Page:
For information on this year’s grantees, please visit our website at: http://www.ceh.org/ejpartners
CEH is delighted to announce our East Coast office has opened! This spring, new staff member Kathryn Alcantar came aboard as our new Policy Director, and former CEH Policy Director Ansje Miller took the reins as our East Coast Director. Working from New York, Ansje will focus on the energy sector, reviewing alternative and emerging energy sources throughout their lifecycle as viewed through an environmental health lens. Ansje will also work to deepen our relationships with East Coast environmental health and justice allies, and on our federal policy and media work. For more, contact Ansje at Ansje@ceh.org.
(Pictured at right with his 3 sons in Yosemite)
Rick explores legal avenues to address environmental health issues, including representing CEH in Prop 65 litigation. He has devoted his career to representing plaintiffs injured by corporate wrongdoing or negligence. Before joining CEH, Rick practiced with Sher Leff LLP representing public water providers in litigation against major oil companies for MtBE contamination of drinking water. Rick graduated from UCLA with a B.A. in Political Science and received his J.D. from Hastings College of the Law in 1993.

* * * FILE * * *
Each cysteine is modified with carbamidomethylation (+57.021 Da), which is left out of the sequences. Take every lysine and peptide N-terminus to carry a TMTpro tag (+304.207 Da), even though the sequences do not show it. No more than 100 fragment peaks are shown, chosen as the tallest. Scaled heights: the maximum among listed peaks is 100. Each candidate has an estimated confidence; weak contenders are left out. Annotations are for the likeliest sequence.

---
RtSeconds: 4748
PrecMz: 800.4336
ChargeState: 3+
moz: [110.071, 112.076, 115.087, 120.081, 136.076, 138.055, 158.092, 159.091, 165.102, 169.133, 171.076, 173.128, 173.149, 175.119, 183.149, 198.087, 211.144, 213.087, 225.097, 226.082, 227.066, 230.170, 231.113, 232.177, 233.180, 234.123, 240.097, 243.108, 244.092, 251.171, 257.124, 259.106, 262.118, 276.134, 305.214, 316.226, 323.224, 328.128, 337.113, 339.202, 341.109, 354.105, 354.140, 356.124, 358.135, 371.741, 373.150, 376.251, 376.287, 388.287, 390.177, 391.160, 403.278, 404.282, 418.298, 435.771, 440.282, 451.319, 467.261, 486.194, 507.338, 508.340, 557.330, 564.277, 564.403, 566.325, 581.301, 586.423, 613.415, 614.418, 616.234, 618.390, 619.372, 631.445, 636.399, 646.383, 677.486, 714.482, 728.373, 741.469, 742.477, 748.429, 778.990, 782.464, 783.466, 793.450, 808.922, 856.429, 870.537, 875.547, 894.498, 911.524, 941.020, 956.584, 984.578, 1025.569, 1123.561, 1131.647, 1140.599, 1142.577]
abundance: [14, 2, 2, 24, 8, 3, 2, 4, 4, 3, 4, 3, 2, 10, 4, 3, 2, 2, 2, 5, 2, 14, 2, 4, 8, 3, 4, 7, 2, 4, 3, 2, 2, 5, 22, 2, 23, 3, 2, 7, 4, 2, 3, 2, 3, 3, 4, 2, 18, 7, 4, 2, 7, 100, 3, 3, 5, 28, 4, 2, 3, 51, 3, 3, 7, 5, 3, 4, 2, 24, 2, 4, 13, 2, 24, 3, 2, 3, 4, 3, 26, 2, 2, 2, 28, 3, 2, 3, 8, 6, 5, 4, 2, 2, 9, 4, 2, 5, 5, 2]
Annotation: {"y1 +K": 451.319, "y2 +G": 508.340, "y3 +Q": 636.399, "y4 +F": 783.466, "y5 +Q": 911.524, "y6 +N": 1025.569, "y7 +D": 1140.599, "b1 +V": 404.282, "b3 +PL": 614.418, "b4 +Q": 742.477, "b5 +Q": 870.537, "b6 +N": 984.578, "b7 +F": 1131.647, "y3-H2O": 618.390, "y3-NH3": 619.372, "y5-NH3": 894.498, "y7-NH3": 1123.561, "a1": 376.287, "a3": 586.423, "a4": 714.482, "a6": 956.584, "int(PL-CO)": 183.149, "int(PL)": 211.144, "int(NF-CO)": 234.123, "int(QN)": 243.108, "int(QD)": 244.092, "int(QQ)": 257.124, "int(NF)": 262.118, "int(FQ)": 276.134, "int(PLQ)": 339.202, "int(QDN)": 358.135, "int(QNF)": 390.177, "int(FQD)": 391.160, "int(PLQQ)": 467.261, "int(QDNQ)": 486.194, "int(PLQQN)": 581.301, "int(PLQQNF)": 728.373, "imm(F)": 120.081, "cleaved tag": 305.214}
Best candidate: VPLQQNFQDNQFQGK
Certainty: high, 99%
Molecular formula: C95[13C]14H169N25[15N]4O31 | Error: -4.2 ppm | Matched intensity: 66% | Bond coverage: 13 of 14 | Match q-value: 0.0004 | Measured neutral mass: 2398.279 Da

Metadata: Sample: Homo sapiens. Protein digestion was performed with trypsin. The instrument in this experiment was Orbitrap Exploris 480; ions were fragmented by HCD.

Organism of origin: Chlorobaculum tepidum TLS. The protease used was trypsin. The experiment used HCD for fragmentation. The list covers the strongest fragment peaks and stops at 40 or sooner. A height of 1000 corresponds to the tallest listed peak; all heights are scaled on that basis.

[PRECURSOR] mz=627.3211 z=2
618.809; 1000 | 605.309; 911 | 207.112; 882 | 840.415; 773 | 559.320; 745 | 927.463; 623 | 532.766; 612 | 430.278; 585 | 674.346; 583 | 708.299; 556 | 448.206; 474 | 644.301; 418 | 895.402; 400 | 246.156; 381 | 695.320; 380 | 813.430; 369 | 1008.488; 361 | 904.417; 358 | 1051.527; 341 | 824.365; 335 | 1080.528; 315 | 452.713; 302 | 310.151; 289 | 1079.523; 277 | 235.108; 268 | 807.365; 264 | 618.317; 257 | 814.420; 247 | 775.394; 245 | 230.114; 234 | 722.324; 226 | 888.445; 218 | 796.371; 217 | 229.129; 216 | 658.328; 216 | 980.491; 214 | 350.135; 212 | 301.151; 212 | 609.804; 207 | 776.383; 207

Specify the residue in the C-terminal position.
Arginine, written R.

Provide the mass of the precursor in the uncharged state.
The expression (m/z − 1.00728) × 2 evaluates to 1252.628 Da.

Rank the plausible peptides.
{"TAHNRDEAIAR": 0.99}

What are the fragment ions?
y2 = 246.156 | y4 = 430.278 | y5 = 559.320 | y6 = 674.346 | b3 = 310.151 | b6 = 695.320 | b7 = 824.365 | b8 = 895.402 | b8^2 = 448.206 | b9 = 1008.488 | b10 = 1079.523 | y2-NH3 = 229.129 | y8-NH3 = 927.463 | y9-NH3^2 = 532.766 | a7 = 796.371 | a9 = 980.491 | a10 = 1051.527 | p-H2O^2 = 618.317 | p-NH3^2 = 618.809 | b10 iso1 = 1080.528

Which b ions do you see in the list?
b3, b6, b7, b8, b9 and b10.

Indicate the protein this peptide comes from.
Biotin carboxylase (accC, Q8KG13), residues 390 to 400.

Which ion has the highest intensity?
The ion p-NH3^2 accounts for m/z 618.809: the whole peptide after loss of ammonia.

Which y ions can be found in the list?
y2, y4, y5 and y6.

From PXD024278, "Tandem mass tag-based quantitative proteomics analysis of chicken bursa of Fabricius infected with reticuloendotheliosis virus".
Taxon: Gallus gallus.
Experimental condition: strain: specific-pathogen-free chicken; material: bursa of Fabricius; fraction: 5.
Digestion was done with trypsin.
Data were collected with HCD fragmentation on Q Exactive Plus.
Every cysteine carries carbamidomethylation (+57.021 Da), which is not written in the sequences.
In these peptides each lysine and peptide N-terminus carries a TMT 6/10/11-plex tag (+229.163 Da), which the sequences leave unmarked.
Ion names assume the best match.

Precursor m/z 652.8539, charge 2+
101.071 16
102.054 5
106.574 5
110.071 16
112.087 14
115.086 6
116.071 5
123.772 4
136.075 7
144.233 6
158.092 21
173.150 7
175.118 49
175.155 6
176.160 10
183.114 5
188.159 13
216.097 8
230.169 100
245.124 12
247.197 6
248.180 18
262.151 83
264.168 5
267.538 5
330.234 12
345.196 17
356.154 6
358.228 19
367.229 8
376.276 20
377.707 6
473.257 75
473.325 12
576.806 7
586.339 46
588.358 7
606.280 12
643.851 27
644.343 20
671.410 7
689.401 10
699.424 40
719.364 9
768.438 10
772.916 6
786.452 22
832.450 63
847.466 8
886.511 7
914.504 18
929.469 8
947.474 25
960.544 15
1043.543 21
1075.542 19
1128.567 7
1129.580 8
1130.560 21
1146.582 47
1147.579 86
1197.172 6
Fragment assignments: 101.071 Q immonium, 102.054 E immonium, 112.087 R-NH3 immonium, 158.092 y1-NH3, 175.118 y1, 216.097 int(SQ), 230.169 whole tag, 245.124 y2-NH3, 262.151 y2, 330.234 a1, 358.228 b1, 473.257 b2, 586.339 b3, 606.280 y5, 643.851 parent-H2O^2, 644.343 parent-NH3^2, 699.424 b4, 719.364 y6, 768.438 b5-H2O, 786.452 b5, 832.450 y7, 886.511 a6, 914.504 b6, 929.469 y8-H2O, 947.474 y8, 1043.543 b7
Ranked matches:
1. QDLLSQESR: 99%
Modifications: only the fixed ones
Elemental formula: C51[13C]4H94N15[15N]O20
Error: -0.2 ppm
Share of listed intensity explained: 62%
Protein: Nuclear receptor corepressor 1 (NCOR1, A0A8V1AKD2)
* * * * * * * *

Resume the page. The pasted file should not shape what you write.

Q: How did you become interested/end up working in Environmental Health law?
A: I became aware of the health effects of pollution at a young age. I grew up in the San Fernando Valley north of Los Angeles, where on some days the smog was so thick you couldn’t see the mountains a few miles away. I recall days that ended with headaches, burning lungs and coughing fits from playing outside all day and breathing the brown air. I also can remember beach closures due to high levels of bacteria from sewage. These experiences stayed with me and formed the basis of my interest in environmental health issues. As a young lawyer, I continued to be drawn to these issues and had the opportunity to work with residents exposed to pollution from the many oil refineries and chemical plants in the Bay Area. I also represented a number of families whose drinking water became contaminated after years of dumping at a nearby industrial plant. Working with these clients solidified my interest in environmental health issues by showing me the real world impact that careless or illegal corporate environmental practices can have on people’s lives.